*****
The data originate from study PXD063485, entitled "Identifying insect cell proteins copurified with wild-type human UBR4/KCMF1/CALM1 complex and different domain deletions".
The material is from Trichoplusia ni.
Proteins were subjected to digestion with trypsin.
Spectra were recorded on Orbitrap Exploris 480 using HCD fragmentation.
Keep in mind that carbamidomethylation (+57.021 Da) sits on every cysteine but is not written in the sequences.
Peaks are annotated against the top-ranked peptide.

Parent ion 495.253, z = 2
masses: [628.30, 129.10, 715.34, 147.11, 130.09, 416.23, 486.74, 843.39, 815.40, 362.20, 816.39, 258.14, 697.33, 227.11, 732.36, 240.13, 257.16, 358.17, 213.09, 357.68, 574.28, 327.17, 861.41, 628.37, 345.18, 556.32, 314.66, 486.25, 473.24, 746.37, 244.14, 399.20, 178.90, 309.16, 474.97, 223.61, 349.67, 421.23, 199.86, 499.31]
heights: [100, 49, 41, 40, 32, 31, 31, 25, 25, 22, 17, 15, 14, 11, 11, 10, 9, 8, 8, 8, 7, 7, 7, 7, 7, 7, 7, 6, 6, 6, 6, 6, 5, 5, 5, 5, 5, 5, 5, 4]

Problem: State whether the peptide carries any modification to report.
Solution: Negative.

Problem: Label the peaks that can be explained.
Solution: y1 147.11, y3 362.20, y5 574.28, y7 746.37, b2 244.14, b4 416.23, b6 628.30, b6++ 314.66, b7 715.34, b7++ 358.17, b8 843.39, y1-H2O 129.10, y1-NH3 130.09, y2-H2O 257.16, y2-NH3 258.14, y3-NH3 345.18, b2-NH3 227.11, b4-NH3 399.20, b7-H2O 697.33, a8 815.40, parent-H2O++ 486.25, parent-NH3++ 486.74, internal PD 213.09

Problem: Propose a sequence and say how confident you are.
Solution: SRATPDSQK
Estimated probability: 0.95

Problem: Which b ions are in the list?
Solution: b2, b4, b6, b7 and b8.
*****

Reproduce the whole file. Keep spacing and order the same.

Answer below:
The data originate from study PXD063485, entitled "Identifying insect cell proteins copurified with wild-type human UBR4/KCMF1/CALM1 complex and different domain deletions".
The material is from Trichoplusia ni.
Proteins were subjected to digestion with trypsin.
Spectra were recorded on Orbitrap Exploris 480 using HCD fragmentation.
Keep in mind that carbamidomethylation (+57.021 Da) sits on every cysteine but is not written in the sequences.
Peaks are annotated against the top-ranked peptide.

Parent ion 495.253, z = 2
masses: [628.30, 129.10, 715.34, 147.11, 130.09, 416.23, 486.74, 843.39, 815.40, 362.20, 816.39, 258.14, 697.33, 227.11, 732.36, 240.13, 257.16, 358.17, 213.09, 357.68, 574.28, 327.17, 861.41, 628.37, 345.18, 556.32, 314.66, 486.25, 473.24, 746.37, 244.14, 399.20, 178.90, 309.16, 474.97, 223.61, 349.67, 421.23, 199.86, 499.31]
heights: [100, 49, 41, 40, 32, 31, 31, 25, 25, 22, 17, 15, 14, 11, 11, 10, 9, 8, 8, 8, 7, 7, 7, 7, 7, 7, 7, 6, 6, 6, 6, 6, 5, 5, 5, 5, 5, 5, 5, 4]

Problem: State whether the peptide carries any modification to report.
Solution: Negative.

Problem: Label the peaks that can be explained.
Solution: y1 147.11, y3 362.20, y5 574.28, y7 746.37, b2 244.14, b4 416.23, b6 628.30, b6++ 314.66, b7 715.34, b7++ 358.17, b8 843.39, y1-H2O 129.10, y1-NH3 130.09, y2-H2O 257.16, y2-NH3 258.14, y3-NH3 345.18, b2-NH3 227.11, b4-NH3 399.20, b7-H2O 697.33, a8 815.40, parent-H2O++ 486.25, parent-NH3++ 486.74, internal PD 213.09

Problem: Propose a sequence and say how confident you are.
Solution: SRATPDSQK
Estimated probability: 0.95

Problem: Which b ions are in the list?
Solution: b2, b4, b6, b7 and b8.